City law firm's pledge over road safety films.Byline: EMMA EMMA
Engstrom Multigas Monitor for anesthesia. MCKINNEY Consumer Correspondent firstname.lastname@example.org
A LAW firm in Birmingham is battling to bring back popular road safety films that have been axed by the coalition government.
The Department of Transport has sparked controversy after announcing TV adverts teaching children to safely cross roads are being ditched after 60 years.
Whitehall has slashed road safety budgets by 80 per cent in the last four years, leaving too little for a public information film.
It will see the end of a TV tradition which has featured characters including Tufty tuft
1. A short cluster of elongated strands, as of yarn, hair, or grass, attached at the base or growing close together.
2. A dense clump, especially of trees or bushes.
v. the squirrel, the Green Cross Man, cartoon hedgehogs and even Dr Who. Tufty, seen in the first government safety films in 1953, sparked a nationwide Tufty Club with two million members.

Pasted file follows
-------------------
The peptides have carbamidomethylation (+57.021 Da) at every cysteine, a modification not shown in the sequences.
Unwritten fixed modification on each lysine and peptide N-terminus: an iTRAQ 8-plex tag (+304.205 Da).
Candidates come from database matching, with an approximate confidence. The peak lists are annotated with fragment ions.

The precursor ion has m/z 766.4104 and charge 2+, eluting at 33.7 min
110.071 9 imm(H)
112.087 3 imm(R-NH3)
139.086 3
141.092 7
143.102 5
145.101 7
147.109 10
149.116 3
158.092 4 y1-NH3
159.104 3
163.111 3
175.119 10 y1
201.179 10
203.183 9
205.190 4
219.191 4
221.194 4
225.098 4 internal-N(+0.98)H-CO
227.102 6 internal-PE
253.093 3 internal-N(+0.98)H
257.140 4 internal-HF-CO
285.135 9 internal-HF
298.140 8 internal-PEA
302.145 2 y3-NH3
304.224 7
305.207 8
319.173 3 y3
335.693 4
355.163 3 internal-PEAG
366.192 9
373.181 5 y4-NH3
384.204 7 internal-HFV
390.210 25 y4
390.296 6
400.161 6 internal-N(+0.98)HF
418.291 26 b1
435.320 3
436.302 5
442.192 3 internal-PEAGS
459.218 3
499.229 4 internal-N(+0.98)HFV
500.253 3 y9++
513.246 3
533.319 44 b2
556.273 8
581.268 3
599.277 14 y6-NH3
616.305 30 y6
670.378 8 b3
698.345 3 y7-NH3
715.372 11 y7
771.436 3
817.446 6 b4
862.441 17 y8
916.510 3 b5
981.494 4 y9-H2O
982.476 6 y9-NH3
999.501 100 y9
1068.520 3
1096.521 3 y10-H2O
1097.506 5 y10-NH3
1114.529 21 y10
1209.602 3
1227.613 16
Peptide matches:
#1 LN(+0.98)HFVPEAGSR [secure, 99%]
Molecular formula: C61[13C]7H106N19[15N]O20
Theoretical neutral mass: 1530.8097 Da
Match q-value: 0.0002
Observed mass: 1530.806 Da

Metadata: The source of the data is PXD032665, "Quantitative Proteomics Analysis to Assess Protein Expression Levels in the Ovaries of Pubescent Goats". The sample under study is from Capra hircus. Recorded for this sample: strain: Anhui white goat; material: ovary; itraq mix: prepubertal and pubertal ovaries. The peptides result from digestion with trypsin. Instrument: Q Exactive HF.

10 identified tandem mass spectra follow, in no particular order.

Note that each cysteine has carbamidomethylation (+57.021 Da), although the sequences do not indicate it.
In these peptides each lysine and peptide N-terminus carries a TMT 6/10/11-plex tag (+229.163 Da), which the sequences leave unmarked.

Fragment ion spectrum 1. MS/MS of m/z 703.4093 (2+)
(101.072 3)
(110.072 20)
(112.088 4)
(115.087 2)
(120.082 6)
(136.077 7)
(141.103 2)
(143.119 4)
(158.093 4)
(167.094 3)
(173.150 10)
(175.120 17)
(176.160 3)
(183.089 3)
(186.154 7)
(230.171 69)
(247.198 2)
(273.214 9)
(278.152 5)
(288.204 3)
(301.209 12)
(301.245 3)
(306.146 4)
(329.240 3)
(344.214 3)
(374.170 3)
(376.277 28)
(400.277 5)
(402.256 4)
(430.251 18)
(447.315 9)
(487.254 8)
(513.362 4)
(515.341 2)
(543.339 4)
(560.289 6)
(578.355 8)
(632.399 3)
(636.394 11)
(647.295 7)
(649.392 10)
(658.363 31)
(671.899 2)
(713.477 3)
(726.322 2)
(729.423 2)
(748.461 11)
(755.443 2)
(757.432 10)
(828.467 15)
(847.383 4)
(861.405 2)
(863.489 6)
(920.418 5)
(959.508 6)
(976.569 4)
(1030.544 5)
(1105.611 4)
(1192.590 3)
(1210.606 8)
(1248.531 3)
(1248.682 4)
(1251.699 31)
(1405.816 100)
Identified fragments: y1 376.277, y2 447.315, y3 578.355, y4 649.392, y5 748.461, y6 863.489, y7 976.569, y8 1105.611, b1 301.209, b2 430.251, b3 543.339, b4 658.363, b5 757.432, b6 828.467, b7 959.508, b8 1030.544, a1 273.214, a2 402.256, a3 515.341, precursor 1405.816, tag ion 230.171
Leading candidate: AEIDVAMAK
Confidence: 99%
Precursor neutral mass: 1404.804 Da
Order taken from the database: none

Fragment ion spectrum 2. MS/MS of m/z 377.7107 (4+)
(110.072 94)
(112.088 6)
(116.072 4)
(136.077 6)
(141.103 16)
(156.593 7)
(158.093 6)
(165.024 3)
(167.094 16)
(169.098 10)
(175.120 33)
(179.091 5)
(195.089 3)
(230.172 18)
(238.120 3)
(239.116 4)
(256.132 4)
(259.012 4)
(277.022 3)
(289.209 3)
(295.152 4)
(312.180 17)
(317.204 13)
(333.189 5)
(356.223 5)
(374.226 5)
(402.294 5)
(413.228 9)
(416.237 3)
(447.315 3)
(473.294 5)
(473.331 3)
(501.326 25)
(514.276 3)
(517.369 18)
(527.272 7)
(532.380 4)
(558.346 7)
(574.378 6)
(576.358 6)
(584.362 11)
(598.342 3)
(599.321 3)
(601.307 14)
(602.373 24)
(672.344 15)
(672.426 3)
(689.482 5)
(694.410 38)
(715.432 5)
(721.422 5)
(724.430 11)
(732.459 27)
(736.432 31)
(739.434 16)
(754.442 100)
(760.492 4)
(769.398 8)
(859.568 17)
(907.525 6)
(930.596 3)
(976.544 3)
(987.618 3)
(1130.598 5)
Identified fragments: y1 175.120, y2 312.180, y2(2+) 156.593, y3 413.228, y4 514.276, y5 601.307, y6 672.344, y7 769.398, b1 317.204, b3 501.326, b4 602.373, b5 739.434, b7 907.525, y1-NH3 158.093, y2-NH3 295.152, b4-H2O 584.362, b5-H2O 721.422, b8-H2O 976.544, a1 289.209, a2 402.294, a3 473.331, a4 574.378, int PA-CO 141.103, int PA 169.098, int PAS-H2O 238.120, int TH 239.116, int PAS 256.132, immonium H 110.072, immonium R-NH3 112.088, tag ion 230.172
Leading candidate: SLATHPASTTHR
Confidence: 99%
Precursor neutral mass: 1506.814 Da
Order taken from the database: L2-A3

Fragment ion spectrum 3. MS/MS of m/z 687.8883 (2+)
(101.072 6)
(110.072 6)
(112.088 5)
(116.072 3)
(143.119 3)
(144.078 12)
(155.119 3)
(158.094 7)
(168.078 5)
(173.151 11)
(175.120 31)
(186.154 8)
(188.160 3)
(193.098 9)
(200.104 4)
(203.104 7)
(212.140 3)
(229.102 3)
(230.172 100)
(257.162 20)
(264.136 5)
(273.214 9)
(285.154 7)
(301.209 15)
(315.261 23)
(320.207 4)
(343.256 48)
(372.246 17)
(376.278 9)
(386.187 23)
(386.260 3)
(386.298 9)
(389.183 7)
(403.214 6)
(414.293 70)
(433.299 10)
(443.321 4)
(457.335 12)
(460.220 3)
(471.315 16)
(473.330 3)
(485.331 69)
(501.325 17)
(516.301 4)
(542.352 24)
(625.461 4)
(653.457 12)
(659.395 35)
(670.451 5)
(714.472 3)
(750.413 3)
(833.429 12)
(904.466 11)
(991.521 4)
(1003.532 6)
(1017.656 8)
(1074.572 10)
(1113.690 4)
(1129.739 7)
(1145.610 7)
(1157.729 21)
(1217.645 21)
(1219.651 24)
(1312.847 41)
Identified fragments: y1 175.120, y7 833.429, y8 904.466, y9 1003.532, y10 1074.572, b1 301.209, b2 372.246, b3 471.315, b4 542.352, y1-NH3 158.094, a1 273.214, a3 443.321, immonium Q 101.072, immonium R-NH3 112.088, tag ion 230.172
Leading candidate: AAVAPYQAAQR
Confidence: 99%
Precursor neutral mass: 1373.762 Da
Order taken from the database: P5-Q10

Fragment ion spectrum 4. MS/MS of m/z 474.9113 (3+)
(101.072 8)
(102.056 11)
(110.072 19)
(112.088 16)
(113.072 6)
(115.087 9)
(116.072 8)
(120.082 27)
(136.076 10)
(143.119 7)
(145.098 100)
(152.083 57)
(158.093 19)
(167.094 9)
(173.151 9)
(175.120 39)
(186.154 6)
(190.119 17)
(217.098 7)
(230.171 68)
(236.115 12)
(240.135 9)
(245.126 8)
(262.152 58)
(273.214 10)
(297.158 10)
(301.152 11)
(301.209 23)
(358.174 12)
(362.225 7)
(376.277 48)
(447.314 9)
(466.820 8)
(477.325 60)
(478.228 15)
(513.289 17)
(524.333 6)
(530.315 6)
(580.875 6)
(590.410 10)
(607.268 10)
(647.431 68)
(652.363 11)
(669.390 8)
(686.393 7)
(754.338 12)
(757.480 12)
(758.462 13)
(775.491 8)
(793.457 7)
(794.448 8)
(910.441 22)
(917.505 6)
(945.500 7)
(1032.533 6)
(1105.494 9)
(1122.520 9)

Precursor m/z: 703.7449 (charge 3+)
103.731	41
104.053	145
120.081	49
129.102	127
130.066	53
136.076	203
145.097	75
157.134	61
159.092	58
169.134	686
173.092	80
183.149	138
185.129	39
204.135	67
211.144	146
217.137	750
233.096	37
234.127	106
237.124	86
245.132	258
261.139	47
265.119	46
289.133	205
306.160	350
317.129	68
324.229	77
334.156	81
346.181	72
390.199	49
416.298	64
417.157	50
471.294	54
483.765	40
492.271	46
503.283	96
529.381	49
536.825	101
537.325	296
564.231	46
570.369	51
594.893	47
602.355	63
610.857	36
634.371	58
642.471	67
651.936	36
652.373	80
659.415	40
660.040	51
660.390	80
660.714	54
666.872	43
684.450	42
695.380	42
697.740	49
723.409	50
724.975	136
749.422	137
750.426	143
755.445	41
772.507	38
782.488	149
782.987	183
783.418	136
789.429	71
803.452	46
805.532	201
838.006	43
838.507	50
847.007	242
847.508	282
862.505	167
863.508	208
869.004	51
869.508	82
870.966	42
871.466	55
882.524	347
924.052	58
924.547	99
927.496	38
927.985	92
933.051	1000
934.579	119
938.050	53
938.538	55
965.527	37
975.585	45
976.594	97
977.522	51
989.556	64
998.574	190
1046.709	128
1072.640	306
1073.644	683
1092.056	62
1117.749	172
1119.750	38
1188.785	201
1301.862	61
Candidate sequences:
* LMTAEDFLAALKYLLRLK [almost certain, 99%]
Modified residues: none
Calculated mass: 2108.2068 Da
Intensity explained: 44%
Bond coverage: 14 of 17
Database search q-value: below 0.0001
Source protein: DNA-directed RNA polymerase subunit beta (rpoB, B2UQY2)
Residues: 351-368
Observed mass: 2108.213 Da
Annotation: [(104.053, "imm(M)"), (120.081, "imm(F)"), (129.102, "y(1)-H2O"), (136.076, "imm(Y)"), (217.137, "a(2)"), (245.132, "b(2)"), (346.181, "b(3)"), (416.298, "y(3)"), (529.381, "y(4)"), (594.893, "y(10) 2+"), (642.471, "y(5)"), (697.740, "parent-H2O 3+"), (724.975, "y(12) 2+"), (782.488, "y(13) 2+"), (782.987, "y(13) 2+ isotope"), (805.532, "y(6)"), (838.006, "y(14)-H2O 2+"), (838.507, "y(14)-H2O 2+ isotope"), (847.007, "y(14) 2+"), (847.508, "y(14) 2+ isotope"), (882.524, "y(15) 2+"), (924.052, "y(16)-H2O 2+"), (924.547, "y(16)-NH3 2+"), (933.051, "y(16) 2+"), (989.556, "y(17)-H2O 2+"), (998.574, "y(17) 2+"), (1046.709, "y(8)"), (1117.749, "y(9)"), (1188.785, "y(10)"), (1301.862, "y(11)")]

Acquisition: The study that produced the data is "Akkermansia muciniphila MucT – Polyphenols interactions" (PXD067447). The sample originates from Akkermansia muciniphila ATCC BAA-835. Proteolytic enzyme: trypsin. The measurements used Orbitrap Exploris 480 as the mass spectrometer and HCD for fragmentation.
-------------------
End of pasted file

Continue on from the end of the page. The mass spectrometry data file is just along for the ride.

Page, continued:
But this year's budget for road safety campaigns is just PS3.6 million, against nearly PS19 million in 2008-09, a Freedom of Information request by motoring magazine Auto Express found.
With only PS78,000 for child and teenager safety, offi-cials will focus on literature and net campaigns. Neil Greig of the Institute of Motorists called the move "derisory".
And now solicitors from DBS (Direct Broadcast Satellite) A one-way TV broadcast service from a communications satellite to a small round or oval dish antenna no larger than 20" in diameter. Law, based in Broad Street in Birmingham city centre, have pledged to replace the films.
The business is in talks with TV executives in an bid to use some of its marketing budget to put road safety films back on our screens.
DBS Law's Managing Director Rob Bhol said: "The money saved will be insignificant compared to the misery that will be suffered by every parent that loses a child in an avoidable road accident."
The decision comes as official figures show road casualties have started to increase for the first time in a decade.
Over 3,000 children were killed or injured while crossing roads in the UK in 2011, including Birmingham teenager Hope Fennell, aged 13, who was killed in an accident involving a lorry in High Street, Kings Heath in November 2011.
Dave Prowse, the green cross code Green Cross Code
Brit a code for children giving rules on road safety man, guiding a group of children. Left, Charley Says.